In contrast, irregular warfare requires light and mobile forces able to rapidly execute operations in a decentralized manner in the context of dispersed operations. In many instances these operations will be carried out with partnered forces against an unconventional opponent. The institutionalized elements mentioned above will hinder our Marines in such an environment; riflemen laden with heavy equipment and forced to wait upon approval from commanders not located with the operating units will present an unattractive partner to our allies abroad. Hence, these disadvantages must be addressed in order to maintain our relative military advantage in future irregular conflicts.
In particular, our doctrinal commitment to decentralization has been undermined by the political requirements of a counterinsurgency made highly visible by the press. Under these circumstances, tactical decisions often have strategic consequences. Our command structure adapted to this environment by centralizing the decision-making process. Almost any company-grade officer who served in these operations can provide testimony to the long approval processes required for the most basic requests; fire support is the most prolific example. Decisions traditionally delegated to platoon or company commanders were instead pushed to the battalion or regimental level in order to ensure a proper vetting.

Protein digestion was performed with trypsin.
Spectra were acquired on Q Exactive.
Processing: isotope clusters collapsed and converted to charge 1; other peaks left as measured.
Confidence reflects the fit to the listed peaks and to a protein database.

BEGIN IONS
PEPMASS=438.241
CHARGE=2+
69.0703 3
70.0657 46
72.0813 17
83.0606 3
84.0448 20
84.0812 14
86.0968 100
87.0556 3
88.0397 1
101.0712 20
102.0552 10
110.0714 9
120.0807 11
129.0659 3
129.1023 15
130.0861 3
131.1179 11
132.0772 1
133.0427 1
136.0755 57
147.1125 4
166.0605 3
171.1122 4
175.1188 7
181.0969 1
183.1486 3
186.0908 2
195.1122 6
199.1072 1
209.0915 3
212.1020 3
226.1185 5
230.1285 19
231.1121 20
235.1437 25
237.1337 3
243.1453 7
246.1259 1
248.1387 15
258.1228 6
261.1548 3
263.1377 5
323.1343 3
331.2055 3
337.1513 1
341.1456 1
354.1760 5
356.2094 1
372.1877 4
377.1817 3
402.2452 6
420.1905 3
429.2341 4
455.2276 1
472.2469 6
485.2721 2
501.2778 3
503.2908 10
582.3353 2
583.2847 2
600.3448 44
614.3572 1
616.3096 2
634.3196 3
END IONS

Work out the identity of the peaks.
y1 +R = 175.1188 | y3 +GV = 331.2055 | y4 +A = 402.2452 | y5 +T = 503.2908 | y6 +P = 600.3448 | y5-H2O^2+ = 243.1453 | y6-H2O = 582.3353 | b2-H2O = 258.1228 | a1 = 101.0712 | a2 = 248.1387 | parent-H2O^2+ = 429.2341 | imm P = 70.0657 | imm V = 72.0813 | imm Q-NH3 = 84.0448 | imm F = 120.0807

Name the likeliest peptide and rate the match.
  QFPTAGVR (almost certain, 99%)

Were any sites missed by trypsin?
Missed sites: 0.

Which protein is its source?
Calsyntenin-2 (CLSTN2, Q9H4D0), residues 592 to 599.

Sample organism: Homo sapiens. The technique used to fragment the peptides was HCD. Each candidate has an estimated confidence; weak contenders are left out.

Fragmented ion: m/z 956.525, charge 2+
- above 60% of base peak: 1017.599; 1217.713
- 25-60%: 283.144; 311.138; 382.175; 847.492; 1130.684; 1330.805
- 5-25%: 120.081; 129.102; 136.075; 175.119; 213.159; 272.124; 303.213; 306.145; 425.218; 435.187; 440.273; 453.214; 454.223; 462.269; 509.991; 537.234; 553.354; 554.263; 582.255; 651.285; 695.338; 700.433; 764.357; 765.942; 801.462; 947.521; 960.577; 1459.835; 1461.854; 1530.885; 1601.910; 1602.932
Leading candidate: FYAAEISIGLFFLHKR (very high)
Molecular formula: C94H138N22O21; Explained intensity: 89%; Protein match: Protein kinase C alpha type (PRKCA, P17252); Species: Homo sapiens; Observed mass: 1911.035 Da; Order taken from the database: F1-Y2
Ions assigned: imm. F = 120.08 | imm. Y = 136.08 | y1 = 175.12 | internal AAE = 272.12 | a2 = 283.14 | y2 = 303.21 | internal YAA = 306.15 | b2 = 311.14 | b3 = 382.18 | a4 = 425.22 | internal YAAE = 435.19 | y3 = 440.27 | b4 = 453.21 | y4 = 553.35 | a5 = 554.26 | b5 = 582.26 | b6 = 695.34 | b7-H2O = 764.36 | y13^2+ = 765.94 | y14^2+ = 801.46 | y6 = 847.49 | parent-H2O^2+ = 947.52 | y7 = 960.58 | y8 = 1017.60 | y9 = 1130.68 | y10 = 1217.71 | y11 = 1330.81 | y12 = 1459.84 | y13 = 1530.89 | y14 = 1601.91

The centralization of command structures evident in Iraq and Afghanistan has had an enduring legacy. Almost all of our current operations officers and battalion and regimental commanders developed their chief impressions of combat command in these conflicts. The consequence has been an organizational culture that has institutionalized an unwritten commitment to centralization in direct opposition to our doctrine enshrined in MCDP 1, Warfighting, (Washington, DC: HQMC, 1996). As evidence, one only need pay a visit to a regimental or battalion combat operations center at any integrated training exercise. An observer will immediately be confronted by an immense infrastructure of tents, radios, and generators whose chief purpose is to keep a command staff—located away from point of friction—in control of the fight. Micromanagement, in many instances, is not an overstatement of the command situation.